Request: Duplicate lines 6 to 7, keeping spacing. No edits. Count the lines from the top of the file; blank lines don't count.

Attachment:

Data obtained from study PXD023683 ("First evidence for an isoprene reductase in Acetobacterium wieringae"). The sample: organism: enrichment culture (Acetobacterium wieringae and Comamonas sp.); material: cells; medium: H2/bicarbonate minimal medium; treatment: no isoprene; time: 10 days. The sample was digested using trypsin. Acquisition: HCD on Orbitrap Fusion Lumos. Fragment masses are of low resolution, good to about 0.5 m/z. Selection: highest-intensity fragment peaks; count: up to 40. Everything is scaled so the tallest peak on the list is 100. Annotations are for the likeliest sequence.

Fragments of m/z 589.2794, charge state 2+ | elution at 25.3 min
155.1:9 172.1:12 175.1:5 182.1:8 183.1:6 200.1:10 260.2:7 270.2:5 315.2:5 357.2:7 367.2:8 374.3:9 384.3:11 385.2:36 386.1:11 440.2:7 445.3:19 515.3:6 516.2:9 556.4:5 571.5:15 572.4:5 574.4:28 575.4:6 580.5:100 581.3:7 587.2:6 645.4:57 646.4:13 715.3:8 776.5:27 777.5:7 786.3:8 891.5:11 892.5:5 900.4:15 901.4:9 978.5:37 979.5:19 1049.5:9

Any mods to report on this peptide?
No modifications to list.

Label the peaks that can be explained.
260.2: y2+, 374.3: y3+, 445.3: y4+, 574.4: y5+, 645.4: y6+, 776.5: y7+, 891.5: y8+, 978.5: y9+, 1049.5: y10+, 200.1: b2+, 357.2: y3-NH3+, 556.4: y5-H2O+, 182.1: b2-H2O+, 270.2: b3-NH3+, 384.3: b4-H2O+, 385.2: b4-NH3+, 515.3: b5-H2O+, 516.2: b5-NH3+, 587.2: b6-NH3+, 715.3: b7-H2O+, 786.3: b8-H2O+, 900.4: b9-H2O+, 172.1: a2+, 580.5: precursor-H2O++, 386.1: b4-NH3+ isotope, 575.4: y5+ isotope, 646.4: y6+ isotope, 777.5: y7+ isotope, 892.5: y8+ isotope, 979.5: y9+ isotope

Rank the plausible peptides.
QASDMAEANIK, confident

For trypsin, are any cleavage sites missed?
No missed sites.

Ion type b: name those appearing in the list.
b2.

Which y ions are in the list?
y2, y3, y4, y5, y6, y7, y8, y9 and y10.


Label the peaks that can be explained.
260.2: y2+, 374.3: y3+, 445.3: y4+, 574.4: y5+, 645.4: y6+, 776.5: y7+, 891.5: y8+, 978.5: y9+, 1049.5: y10+, 200.1: b2+, 357.2: y3-NH3+, 556.4: y5-H2O+, 182.1: b2-H2O+, 270.2: b3-NH3+, 384.3: b4-H2O+, 385.2: b4-NH3+, 515.3: b5-H2O+, 516.2: b5-NH3+, 587.2: b6-NH3+, 715.3: b7-H2O+, 786.3: b8-H2O+, 900.4: b9-H2O+, 172.1: a2+, 580.5: precursor-H2O++, 386.1: b4-NH3+ isotope, 575.4: y5+ isotope, 646.4: y6+ isotope, 777.5: y7+ isotope, 892.5: y8+ isotope, 979.5: y9+ isotope